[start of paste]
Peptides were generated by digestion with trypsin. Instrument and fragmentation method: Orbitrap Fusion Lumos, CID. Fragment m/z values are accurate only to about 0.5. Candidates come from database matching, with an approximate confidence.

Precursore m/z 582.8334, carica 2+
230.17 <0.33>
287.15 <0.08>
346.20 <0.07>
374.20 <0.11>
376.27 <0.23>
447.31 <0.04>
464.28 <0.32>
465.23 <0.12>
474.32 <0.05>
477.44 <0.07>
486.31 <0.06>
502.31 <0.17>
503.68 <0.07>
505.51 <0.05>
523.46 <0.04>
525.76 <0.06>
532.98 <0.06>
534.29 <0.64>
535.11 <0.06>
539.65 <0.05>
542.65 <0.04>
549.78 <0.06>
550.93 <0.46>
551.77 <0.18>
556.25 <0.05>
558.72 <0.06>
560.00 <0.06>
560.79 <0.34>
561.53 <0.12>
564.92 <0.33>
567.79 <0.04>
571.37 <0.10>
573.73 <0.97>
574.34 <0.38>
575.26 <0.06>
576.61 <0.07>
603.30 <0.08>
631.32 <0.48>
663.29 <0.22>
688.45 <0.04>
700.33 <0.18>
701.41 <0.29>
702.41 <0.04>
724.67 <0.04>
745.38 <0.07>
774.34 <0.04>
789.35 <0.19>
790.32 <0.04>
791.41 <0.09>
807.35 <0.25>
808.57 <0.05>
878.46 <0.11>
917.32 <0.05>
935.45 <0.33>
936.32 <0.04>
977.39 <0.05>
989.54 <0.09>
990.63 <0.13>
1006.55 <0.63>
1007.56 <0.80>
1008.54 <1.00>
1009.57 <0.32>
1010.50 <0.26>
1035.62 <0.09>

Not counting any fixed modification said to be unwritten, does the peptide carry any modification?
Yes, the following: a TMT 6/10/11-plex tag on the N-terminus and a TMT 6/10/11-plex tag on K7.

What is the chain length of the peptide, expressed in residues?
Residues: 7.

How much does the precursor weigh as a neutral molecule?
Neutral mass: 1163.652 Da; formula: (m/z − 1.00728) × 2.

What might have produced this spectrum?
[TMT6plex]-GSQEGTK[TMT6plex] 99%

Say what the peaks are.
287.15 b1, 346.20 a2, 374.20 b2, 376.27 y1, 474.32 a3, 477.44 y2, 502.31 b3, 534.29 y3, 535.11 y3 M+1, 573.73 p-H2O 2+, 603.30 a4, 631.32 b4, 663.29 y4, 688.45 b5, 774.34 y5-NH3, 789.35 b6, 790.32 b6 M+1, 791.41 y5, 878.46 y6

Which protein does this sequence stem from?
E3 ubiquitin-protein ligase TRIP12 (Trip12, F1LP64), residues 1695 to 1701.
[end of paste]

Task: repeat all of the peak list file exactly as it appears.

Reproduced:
Peptides were generated by digestion with trypsin. Instrument and fragmentation method: Orbitrap Fusion Lumos, CID. Fragment m/z values are accurate only to about 0.5. Candidates come from database matching, with an approximate confidence.

Precursore m/z 582.8334, carica 2+
230.17 <0.33>
287.15 <0.08>
346.20 <0.07>
374.20 <0.11>
376.27 <0.23>
447.31 <0.04>
464.28 <0.32>
465.23 <0.12>
474.32 <0.05>
477.44 <0.07>
486.31 <0.06>
502.31 <0.17>
503.68 <0.07>
505.51 <0.05>
523.46 <0.04>
525.76 <0.06>
532.98 <0.06>
534.29 <0.64>
535.11 <0.06>
539.65 <0.05>
542.65 <0.04>
549.78 <0.06>
550.93 <0.46>
551.77 <0.18>
556.25 <0.05>
558.72 <0.06>
560.00 <0.06>
560.79 <0.34>
561.53 <0.12>
564.92 <0.33>
567.79 <0.04>
571.37 <0.10>
573.73 <0.97>
574.34 <0.38>
575.26 <0.06>
576.61 <0.07>
603.30 <0.08>
631.32 <0.48>
663.29 <0.22>
688.45 <0.04>
700.33 <0.18>
701.41 <0.29>
702.41 <0.04>
724.67 <0.04>
745.38 <0.07>
774.34 <0.04>
789.35 <0.19>
790.32 <0.04>
791.41 <0.09>
807.35 <0.25>
808.57 <0.05>
878.46 <0.11>
917.32 <0.05>
935.45 <0.33>
936.32 <0.04>
977.39 <0.05>
989.54 <0.09>
990.63 <0.13>
1006.55 <0.63>
1007.56 <0.80>
1008.54 <1.00>
1009.57 <0.32>
1010.50 <0.26>
1035.62 <0.09>

Not counting any fixed modification said to be unwritten, does the peptide carry any modification?
Yes, the following: a TMT 6/10/11-plex tag on the N-terminus and a TMT 6/10/11-plex tag on K7.

What is the chain length of the peptide, expressed in residues?
Residues: 7.

How much does the precursor weigh as a neutral molecule?
Neutral mass: 1163.652 Da; formula: (m/z − 1.00728) × 2.

What might have produced this spectrum?
[TMT6plex]-GSQEGTK[TMT6plex] 99%

Say what the peaks are.
287.15 b1, 346.20 a2, 374.20 b2, 376.27 y1, 474.32 a3, 477.44 y2, 502.31 b3, 534.29 y3, 535.11 y3 M+1, 573.73 p-H2O 2+, 603.30 a4, 631.32 b4, 663.29 y4, 688.45 b5, 774.34 y5-NH3, 789.35 b6, 790.32 b6 M+1, 791.41 y5, 878.46 y6

Which protein does this sequence stem from?
E3 ubiquitin-protein ligase TRIP12 (Trip12, F1LP64), residues 1695 to 1701.